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Title: Dietary quality and patterns and non-communicable disease risk of an Indian community in KwaZulu-Natal, South Africa
Authors: Venter, Christine S. 
MacIntyre, Una E. 
Ellis, Suria 
Naicker, Ashika 
Keywords: Diet quality;Diet patterns;Non-communicable diseases
Issue Date: 2015
Publisher: BioMed Central
Source: Naicker, A.; Venter, C.S.; MacIntyre, A.E. and Ellis, S 2015. Dietary quality and patterns and non-communicable disease risk of an Indian community in KwaZulu-Natal, South Africa. Journal of Health, Population and Nutrition. 33(12): 1-9.
Journal: Journal of health, population and nutrition (Online) 
Background: Limited data exist on the South African Indian diet despite their high prevalence of non-communicable diseases. This study attempted to determine the dietary quality and patterns of an Indian population in KwaZulu-Natal with reference to the high prevalence of non-communicable disease

Methods: Two-hundred-and-fifty apparently healthy Indians, aged 35–55 years participated in a cross-sectional study where diet was assessed using a validated quantitative food frequency questionnaire. Mean intakes were compared to the World Health Organization goals. Dietary quality was determined by index construction and dietary patterns by factor analysis.

Results: The mean daily percentage of energy (%E) from n-3 fatty acids (0.24 %E), dietary fibre (18.4 g/day) and fruit and vegetable intakes (229.4 g/day) were below the World Health Organization goals. Total fat (36.1 %E), polyunsaturated fatty acids (11.8 %E), n-6 fatty acids (11 %E) and free sugars (12.5 %E) exceeded the goals. The means for the deficient index reflected a moderate diet quality whereas, the excess index reflected good diet quality. The Pearson partial correlation coefficients between the deficient index and risk markers were weak whilst, the excess index was inversely correlated with waist circumference for the whole sample. Two factors were identified, based on the percentage of fat that contributed to each food group: factor 1 (meat and fish versus legume and cereal pattern), which accounted for added fat through food preparation; and Factor 2 (nuts and seeds versus sugars and visible fat pattern), which accounted for obvious fat. The medians for waist circumference, blood glucose, cholesterol and triglyceride levels showed significant decreasing trends for factor 1 (p < 0.05). The medians for blood glucose and cholesterol showed significant decreasing trends for factor 2 (p < 0.01).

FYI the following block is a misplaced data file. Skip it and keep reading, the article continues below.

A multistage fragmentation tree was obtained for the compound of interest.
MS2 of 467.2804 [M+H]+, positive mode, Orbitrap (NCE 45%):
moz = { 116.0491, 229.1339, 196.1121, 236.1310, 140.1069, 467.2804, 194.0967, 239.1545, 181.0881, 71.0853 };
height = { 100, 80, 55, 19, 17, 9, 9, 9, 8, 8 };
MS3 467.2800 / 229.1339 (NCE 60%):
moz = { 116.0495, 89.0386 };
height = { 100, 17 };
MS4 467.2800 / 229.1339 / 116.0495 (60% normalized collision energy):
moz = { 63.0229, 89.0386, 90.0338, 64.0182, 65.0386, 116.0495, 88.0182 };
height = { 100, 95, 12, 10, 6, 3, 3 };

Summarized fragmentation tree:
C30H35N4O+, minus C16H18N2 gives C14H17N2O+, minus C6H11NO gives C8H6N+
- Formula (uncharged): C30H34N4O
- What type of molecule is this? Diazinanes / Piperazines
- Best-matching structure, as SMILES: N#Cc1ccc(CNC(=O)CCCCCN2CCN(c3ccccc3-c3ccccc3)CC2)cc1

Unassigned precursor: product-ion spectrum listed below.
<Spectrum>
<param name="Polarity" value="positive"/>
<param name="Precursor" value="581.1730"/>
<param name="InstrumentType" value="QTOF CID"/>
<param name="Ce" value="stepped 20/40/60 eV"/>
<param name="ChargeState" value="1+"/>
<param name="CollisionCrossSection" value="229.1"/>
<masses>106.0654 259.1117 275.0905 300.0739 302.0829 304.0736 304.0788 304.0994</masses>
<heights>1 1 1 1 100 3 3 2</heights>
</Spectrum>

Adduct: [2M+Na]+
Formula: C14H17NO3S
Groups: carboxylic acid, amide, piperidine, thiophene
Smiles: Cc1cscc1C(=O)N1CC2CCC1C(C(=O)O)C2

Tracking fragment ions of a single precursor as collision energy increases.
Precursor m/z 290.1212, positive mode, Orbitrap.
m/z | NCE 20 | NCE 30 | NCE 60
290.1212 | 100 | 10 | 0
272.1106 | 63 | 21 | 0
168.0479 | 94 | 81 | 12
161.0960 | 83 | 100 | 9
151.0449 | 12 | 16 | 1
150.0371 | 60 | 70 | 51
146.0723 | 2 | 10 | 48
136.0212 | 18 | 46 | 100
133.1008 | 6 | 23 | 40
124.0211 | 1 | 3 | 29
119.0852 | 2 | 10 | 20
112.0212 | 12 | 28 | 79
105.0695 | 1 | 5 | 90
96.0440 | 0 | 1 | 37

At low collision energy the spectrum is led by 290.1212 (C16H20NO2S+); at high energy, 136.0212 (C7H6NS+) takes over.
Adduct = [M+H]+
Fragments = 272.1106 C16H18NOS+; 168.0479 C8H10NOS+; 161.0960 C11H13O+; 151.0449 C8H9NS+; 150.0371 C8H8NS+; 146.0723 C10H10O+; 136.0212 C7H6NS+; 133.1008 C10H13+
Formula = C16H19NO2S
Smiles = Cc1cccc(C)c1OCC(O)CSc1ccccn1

Conclusion: A shortfall of fruit and vegetable, fibre and n-3 fatty acid intake in the diet is highlighted. When assessing the diet quality and patterns, guidance on the prudent use of added fats may lead to a healthier lifestyle reducing the prevalence of non-communicable diseases.
ISSN: 1606-0997 (print)
2072-1315 (online)
DOI: 10.1186/s41043-015-0013-1
Appears in Collections:Research Publications (Applied Sciences)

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